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by Daphne Lambert

Whilst there are over 200 species of stevia, Stevia rebaudiana is the most important variety, it is a herbal plant that belongs to the Asteraceae family. The Guarani Indians of Paraguay have used stevia for centuries for both its sweet taste and medicinal properties. By the 1800’s stevia was used throughout South America and by the 1900’s as European interest grew stevia plantations appeared.

In 1931, two chemists in France, isolated the two glycosides that make stevia leaves sweet: stevioside and rebaudioside. Stevioside is sweet but also has a bitter aftertaste while rebaudioside is sweet and less bitter. Today stevia is grown in many countries, China is the worlds largest exporter of stevia products.

There are three main categories of stevia that you can buy; green leaf stevia, stevia extracts and processed stevia

Green leaf stevia is the type of stevia that’s traditionally used in South America and contains both stevioside and rebaudioside

Some stevia extracts only extract the sweeter and less bitter part of the stevia leaf (rebaudioside), which doesn’t have the health benefits found in stevioside. Whole leaf stevia has many health benefits including anti-cancer abilities 1, being of benefit for diabetics and helpful for people needing to lose weight 2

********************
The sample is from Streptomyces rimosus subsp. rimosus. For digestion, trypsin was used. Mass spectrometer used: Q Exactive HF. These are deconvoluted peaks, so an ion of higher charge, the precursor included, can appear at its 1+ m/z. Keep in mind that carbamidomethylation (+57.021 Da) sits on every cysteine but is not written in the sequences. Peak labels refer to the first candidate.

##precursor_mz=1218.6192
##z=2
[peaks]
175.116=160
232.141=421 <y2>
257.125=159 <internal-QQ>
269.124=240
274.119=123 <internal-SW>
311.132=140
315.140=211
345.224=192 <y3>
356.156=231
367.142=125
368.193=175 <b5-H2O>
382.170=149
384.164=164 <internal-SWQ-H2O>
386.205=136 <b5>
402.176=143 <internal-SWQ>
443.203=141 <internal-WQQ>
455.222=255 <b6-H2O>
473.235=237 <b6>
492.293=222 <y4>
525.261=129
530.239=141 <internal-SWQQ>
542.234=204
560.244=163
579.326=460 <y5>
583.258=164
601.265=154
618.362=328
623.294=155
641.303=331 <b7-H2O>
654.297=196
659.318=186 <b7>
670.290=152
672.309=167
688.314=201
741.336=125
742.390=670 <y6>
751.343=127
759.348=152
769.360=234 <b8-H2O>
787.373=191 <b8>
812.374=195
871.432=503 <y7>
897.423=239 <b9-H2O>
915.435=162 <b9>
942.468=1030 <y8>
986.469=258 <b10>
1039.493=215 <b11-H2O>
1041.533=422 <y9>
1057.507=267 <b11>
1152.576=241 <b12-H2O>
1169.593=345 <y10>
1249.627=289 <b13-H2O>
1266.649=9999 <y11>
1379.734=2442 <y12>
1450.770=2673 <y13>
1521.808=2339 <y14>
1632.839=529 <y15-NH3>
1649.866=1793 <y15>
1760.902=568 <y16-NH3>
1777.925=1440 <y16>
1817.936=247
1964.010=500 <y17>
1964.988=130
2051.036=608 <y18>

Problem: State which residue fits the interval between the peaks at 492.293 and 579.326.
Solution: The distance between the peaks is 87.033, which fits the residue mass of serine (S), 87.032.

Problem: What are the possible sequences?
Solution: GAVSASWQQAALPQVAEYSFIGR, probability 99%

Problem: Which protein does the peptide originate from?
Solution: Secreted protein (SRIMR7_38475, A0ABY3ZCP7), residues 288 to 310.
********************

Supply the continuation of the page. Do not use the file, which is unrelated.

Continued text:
Processed forms of stevia are made from a super refined extract processed using a variety of chemicals. The worlds largest producers of stevia, industry giants like Coca Cola & Cargill, hold patents for their extraction methods, the products they produce have non of the beneficial herbal medicine properties.


Stevia plants grow well in a pot in the garden or on your kitchen windowsill, it is a perennial plant that flourishes best with lots of sunshine, warm temperatures and plenty of rain. I have had a very lush plant in a pot for a few years now it lives outside in the summer but I bring it in during the winter months.

If I want to sweeten a drink I just pull off a leaf - hot lemon and stevia leaf is really good!

I harvest the leaves late summer and dry them. You can then make a powder from the leaves to use in biscuits. I also make a liquid stevia with water and stevia powder as well as a fresh leaf vodka extraction.

Fresh leaf vodka extraction

Harvest 2 long stems of stevia, pull off the leaves and roughly chop

Put the chopped leaves in a glass jar and pour over enough vodka to cover

Fix a lid on the jar and shake well.

Leave to sit for three days, shaking it from time to time.

Strain out the leaves

You can store as is in a cool dark place or you can remove the alcohol.

Do this by heating over a very low heat DO NOT BOIL for around 20 minutes. The longer you heat it the thicker it becomes. Store in a glass bottle in the fridge. Use in your favourite puddings!

1 Nutr Cancer. 2012

Stevioside induced ROS-mediated apoptosis through mitochondrial pathway in human breast cancer cell line MCF-7.

Paul S1, Sengupta S, Bandyopadhyay TK, Bhattacharyya A.

2 Appetite. 2010

Effects of stevia, aspartame, and sucrose on food intake, satiety, and postprandial glucose and insulin levels

Stephen D. Anton, Ph.D., Corby K. Martin, Ph.D., Hongmei Han, M.S., Sandra Coulon, B.A., William T. Cefalu, M.D., Paula Geiselman, Ph.D., and Donald A. Williamson, Ph.D.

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